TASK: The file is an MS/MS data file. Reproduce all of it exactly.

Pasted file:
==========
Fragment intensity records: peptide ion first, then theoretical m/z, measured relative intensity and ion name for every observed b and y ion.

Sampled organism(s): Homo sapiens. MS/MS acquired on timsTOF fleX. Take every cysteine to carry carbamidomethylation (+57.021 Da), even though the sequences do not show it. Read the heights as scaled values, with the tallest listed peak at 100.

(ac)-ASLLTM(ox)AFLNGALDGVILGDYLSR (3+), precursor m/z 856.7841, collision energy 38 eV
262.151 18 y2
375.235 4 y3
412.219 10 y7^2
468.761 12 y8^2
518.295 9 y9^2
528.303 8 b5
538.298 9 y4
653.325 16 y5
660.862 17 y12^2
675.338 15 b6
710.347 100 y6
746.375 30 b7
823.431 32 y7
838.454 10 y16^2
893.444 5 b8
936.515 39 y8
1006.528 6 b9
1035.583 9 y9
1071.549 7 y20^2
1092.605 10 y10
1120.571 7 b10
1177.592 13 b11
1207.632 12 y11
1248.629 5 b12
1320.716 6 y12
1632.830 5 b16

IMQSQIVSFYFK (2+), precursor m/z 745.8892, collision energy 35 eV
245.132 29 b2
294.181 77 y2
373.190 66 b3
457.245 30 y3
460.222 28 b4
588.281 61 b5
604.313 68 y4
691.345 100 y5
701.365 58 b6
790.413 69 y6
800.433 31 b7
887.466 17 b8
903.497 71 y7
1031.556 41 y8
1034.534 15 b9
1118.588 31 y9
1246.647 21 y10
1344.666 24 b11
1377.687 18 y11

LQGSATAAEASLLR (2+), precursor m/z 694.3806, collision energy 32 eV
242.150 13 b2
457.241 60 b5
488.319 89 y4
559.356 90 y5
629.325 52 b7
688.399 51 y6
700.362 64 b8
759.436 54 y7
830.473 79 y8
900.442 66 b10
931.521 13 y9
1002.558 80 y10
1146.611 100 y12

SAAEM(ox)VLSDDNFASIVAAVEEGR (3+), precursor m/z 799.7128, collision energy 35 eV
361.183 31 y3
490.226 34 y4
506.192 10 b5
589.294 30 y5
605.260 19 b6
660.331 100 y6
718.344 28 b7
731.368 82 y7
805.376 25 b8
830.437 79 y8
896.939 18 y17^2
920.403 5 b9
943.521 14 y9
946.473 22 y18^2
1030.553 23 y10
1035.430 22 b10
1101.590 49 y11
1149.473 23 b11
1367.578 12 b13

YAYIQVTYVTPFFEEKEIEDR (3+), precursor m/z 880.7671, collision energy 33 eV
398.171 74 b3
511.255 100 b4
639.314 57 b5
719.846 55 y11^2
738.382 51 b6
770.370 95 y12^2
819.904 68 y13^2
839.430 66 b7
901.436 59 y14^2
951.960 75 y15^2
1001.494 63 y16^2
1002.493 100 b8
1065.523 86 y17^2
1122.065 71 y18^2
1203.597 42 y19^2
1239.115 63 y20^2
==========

Fragment intensity records: peptide ion first, then theoretical m/z, measured relative intensity and ion name for every observed b and y ion.

Sampled organism(s): Homo sapiens. MS/MS acquired on timsTOF fleX. Take every cysteine to carry carbamidomethylation (+57.021 Da), even though the sequences do not show it. Read the heights as scaled values, with the tallest listed peak at 100.

(ac)-ASLLTM(ox)AFLNGALDGVILGDYLSR (3+), precursor m/z 856.7841, collision energy 38 eV
262.151 18 y2
375.235 4 y3
412.219 10 y7^2
468.761 12 y8^2
518.295 9 y9^2
528.303 8 b5
538.298 9 y4
653.325 16 y5
660.862 17 y12^2
675.338 15 b6
710.347 100 y6
746.375 30 b7
823.431 32 y7
838.454 10 y16^2
893.444 5 b8
936.515 39 y8
1006.528 6 b9
1035.583 9 y9
1071.549 7 y20^2
1092.605 10 y10
1120.571 7 b10
1177.592 13 b11
1207.632 12 y11
1248.629 5 b12
1320.716 6 y12
1632.830 5 b16

IMQSQIVSFYFK (2+), precursor m/z 745.8892, collision energy 35 eV
245.132 29 b2
294.181 77 y2
373.190 66 b3
457.245 30 y3
460.222 28 b4
588.281 61 b5
604.313 68 y4
691.345 100 y5
701.365 58 b6
790.413 69 y6
800.433 31 b7
887.466 17 b8
903.497 71 y7
1031.556 41 y8
1034.534 15 b9
1118.588 31 y9
1246.647 21 y10
1344.666 24 b11
1377.687 18 y11

LQGSATAAEASLLR (2+), precursor m/z 694.3806, collision energy 32 eV
242.150 13 b2
457.241 60 b5
488.319 89 y4
559.356 90 y5
629.325 52 b7
688.399 51 y6
700.362 64 b8
759.436 54 y7
830.473 79 y8
900.442 66 b10
931.521 13 y9
1002.558 80 y10
1146.611 100 y12

SAAEM(ox)VLSDDNFASIVAAVEEGR (3+), precursor m/z 799.7128, collision energy 35 eV
361.183 31 y3
490.226 34 y4
506.192 10 b5
589.294 30 y5
605.260 19 b6
660.331 100 y6
718.344 28 b7
731.368 82 y7
805.376 25 b8
830.437 79 y8
896.939 18 y17^2
920.403 5 b9
943.521 14 y9
946.473 22 y18^2
1030.553 23 y10
1035.430 22 b10
1101.590 49 y11
1149.473 23 b11
1367.578 12 b13

YAYIQVTYVTPFFEEKEIEDR (3+), precursor m/z 880.7671, collision energy 33 eV
398.171 74 b3
511.255 100 b4
639.314 57 b5
719.846 55 y11^2
738.382 51 b6
770.370 95 y12^2
819.904 68 y13^2
839.430 66 b7
901.436 59 y14^2
951.960 75 y15^2
1001.494 63 y16^2
1002.493 100 b8
1065.523 86 y17^2
1122.065 71 y18^2
1203.597 42 y19^2
1239.115 63 y20^2